Inaccurate analog readings when powered via laptop PSU

I have a project requiring a lot of power, hence the laptop PSU part. I don't want to have to power the Arduino separately via USB so Ive stuck a 12v regulator (LM7812) between the 19v input and Arduino VIN.
Only problem is the analog voltage inaccuracies.

I've set the AREF to external (4.30v as I am measuring Li-ion cells) but when the laptop PSU is powering the Arduino, voltage readings drop by nearly a full volt but are incredibly accurate when its powered from USB only!

All voltages are solid and reliable

Is this caused from the lack of capacitors before/after the 12v regulator?
If not, I'm stumped.

Analog measurements are relative to whatever you are using for the ADC reference voltage.

It is not clear from your post what you are doing, but from the symptoms, the ADC reference voltage must be changing as you switch power sources.

Keep in mind that it is quite easy to destroy the ADC, and possibly also the entire MCU if you do not follow all the rules in the data sheet for how you connect and programmatically set up the ADC reference.

For informed help, post the code, using code tags, and a wiring diagram (not a Fritzing mess).

Hi,
Welcome to the forum.

Please read the first post in any forum entitled how to use this forum.
http://forum.arduino.cc/index.php/topic,148850.0.html then look down to item #7 about how to post your code.
It will be formatted in a scrolling window that makes it easier to read.

Can you please post a copy of your circuit, in CAD or a picture of a hand drawn circuit in jpg, png?

How are you providing your 4.30V reference?

You NEED to have the capacitors that the datasheet shows to go around the 5V regulator.
Place them as close to the regulator pins as possible.

Is this post related to this?

Tom..

The aim of the project is to power x4 Li-ion chargers + Arduino Nano + other small bits from the laptop PSU. I only ever want to use the PSU so i should not be switching power sources.

I am getting my 4.30v ref from a potentiometer connected to 5v and GND
It was set to output 4.30v when laptop PSU was connected. When powered by USB its drops to 3.94v so adjustment is required.

As for the code, for example purposes it can just be a simple read and display:

void setup(){
    analogReference(EXTERNAL);
    analogRead(0);
    Serial.begin(115200);
}

void loop(){
    Serial.print(analogRead(A0) * 4.30 / 1023.0, 3);
    delay(100);
}

Testing a 3.923v cell with the above code (powered by just USB) yields a result of 3.919v
However, when the PSU is the power source the result is is around 3.012v

And yes, it is the same project.
So you think it is capacitor related then?

wiring.PNG

So you think it is capacitor related then?

No, but you MUST have a capacitor from AREF to ground. The analog reference voltage is changing, and in your circuit it depends on whatever Vcc happens to be.

What is the pot resistance?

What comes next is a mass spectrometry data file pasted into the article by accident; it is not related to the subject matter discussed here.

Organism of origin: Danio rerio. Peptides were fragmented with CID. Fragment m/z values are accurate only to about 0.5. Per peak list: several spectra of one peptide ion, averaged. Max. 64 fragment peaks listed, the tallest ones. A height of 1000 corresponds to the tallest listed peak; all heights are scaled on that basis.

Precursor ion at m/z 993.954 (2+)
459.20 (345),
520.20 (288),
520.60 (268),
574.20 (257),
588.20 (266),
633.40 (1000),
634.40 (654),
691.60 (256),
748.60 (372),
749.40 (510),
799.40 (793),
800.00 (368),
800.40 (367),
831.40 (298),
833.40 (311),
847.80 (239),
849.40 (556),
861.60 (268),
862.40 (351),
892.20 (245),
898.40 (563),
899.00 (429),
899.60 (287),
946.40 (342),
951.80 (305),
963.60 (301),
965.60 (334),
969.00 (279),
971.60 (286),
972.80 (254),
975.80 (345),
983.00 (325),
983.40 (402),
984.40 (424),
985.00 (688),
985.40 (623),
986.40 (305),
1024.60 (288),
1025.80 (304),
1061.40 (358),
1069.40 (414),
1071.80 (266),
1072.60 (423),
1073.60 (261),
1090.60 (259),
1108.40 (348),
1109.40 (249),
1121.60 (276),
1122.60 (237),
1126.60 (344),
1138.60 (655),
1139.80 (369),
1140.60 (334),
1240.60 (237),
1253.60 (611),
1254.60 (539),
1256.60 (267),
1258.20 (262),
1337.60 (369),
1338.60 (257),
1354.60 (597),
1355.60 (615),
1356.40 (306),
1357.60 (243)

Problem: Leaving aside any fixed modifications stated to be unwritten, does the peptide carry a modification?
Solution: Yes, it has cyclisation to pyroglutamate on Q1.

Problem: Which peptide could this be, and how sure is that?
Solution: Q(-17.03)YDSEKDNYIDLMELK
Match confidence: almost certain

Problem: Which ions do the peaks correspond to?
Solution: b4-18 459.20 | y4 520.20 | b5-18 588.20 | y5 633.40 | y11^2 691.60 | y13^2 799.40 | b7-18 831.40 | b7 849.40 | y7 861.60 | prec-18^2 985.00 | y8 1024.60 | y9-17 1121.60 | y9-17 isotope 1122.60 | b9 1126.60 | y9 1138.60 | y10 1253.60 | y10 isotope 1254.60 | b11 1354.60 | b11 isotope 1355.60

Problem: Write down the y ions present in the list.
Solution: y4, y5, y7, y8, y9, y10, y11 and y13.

I believe its a 10k trim pot.
It was just as bad when the aref was set to default 5v and ive not seen any diagram that has a capacitor for setting aref to external?

Serial.print(analogRead(A0) * 4.30 / 1023.0, 3); // three decimal places
Why? That's a 4300 count. A Nano only has a 10-bit A/D (1024 counts).
4300 is more than 12 bits.

In post#3 you mention a Nano.
A Nano has a schottky backflow protection diode between USB power and VCC.
That diode drops USB voltage by ~0.4volt.
That increases analogue readout by 5/4.6... = ~9% compared to the laptop supply.

External Aref derived from VCC is as instable as VCC.
If you want a stable readout independent of VCC, then use the internal 1.1volt Aref.
And drop battery voltage with a voltage divider to ~1volt.
Leo..

Wawa:
That increases analogue readout by 5/4.6… = ~9% compared to the laptop supply.

But my readings are about 30% different?

Wawa:
External Aref derived from VCC is as instable as VCC.
If you want a stable readout independent of VCC, then use the internal 1.1volt Aref.
And drop battery voltage with a voltage divider to ~1volt.

I understand that but I havent recorded any instability large enough to warrant this kind of change. Ive read that the internal ref has inaccuracies of its own. Would it make sense to tie the pot to 12v regulated output and GND instead

stephenryan2525:
Ive read that the internal ref has inaccuracies of its own.

Internal is stable, but not factory calibrated. So different between boards.
It's a far better option than VCC or an external voltage.
Leo..

stephenryan2525:
I am getting my 4.30v ref from a potentiometer connected to 5v and GND
It was set to output 4.30v when laptop PSU was connected. When powered by USB its drops to 3.94v so adjustment is required.

So your reference is at susceptible to your 5V supply variations.
Try a TL431 programmable ref IC setup as a constant voltage ref. this will keep your setup Vref constant no matter how your 5V fluctuates.
http://www.ti.com/lit/ds/symlink/tl432a.pdf
Tom... :slight_smile: